Using Inclusive Market Research to Increase Women's Empowerment
In 2021, the Feed the Future Advancing Women’s Empowerment (AWE) Program trained USAID Mission staff in Latin America on evidence-based approaches and best practices for working with the private sector on inclusive development activities. As part of the training, AWE shared the experience of USAID/Honduras and USAID/Colombia on conducting and using inclusive market system research to improve economic growth programming.
Inclusive market research is similar to traditional market research, except that it intentionally examines the economic and market-specific barriers and opportunities of traditionally excluded groups, such as women, youth, people with disabilities, people from the LGBTIQ+ community and ethnic minorities. Conducting inclusive market research allows USAID Missions to design programs and activities that increase economic development without leaving behind traditionally excluded populations.
Inclusive market research helps show how markets affect vulnerable groups and helps identify key sectors and private sector partnerships with potential to engage and benefit a range of actors typically excluded ― or even exploited ― by traditional market systems. To make markets more inclusive, USAID Missions and implementers must understand the local context, the idiosyncrasies of the systems in which they work and how these affect different segments of the population. Findings from inclusive market research may additionally reveal hidden risks and bring light to risk mitigation measures that need to be undertaken.
What are the benefits of inclusive market research?
During the seminar, representatives from two USAID Missions, Jorge Reyes Reina from USAID/Honduras and Natalie Renaud from USAID/Colombia, showcased how applying an inclusion lens in market research was instrumental in the design of two flagship activities in the Latin America and the Caribbean region: the Generating Equity Activity in Colombia and the Transforming Market Systems (TMS) activity in Honduras. Conducting inclusive market research allowed USAID/Honduras to discover potential in entirely new sectors and niche areas where women and youth could thrive. Findings from the USAID/Honduras market research revealed that youth who see migration as a better economic option than working on farms could be enticed to work in farming by developing businesses that provide services at different points along the value chain. Pivoting agricultural investment from traditional crops, such as potatoes, to higher value crops, such as blueberries, created a new niche of farm services that youth could provide by forming small businesses.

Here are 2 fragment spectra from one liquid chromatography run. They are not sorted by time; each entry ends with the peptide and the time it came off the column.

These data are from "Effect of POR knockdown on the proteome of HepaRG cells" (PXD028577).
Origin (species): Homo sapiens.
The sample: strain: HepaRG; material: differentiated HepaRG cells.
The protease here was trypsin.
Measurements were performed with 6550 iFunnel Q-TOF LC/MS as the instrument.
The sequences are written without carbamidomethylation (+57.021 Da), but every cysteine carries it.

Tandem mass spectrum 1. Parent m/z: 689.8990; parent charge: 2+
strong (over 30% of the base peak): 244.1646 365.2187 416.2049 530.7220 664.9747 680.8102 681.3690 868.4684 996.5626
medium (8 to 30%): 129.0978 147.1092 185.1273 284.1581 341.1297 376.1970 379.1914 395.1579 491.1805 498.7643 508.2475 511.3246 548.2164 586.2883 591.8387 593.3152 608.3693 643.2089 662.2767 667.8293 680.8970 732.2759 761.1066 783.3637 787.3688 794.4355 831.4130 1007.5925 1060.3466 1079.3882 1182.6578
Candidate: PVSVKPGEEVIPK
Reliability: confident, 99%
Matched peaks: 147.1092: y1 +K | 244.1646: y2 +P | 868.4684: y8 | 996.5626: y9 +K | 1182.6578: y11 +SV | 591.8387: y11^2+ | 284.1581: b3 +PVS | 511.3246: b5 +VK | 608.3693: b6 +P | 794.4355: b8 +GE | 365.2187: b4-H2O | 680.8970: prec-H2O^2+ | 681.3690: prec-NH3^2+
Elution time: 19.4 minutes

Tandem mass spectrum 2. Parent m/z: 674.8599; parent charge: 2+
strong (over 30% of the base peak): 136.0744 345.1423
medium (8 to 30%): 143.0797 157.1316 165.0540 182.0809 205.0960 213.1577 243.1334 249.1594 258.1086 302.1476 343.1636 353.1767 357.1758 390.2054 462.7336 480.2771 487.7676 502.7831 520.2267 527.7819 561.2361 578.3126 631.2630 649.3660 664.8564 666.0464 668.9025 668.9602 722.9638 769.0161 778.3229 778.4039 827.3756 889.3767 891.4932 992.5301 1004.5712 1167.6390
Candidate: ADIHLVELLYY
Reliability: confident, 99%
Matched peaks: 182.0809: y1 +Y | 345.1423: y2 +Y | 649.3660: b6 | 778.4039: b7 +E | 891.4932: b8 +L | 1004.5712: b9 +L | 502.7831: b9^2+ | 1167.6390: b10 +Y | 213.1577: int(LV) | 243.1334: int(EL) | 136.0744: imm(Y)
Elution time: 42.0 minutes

Below are the key ways in which inclusive market research supported economic growth activities for both of these Missions:
Identification of economic sectors for which integration of women, youth and other vulnerable populations is easiest and most beneficial.
Inclusive market research can help uncover new and innovative opportunities in nontraditional sectors and roles for disadvantaged groups. This was the case for the TMS Activity, which expanded into nontraditional sectors ― including tourism, creative industries and entrepreneurship services ― because of these sectors’ potential to integrate and benefit poor and marginalized groups. This signaled an important shift in USAID/Honduras’ priorities, which had traditionally been centered on strengthening agricultural systems. Jorge Reyes Reina highlighted that:
We selected sectors that were more attractive to women and youth, our priority populations. Instead of sticking with our typical core interventions and trying to shoehorn these priority groups into them, we instead tried to identify economic sectors that could more easily integrate these groups.
Identification of potential partners who are willing to promote and invest in social change.
Inclusive market research is not only useful in identifying stakeholders and their incentives and capacities to perform different functions, it can also help identify those with the potential and willingness to act as agents of change. Through its research efforts, USAID/Colombia identified key actors ― particularly within the private sector ― interested in or currently investing in different domains of female empowerment. Natalie Renaud highlighted that: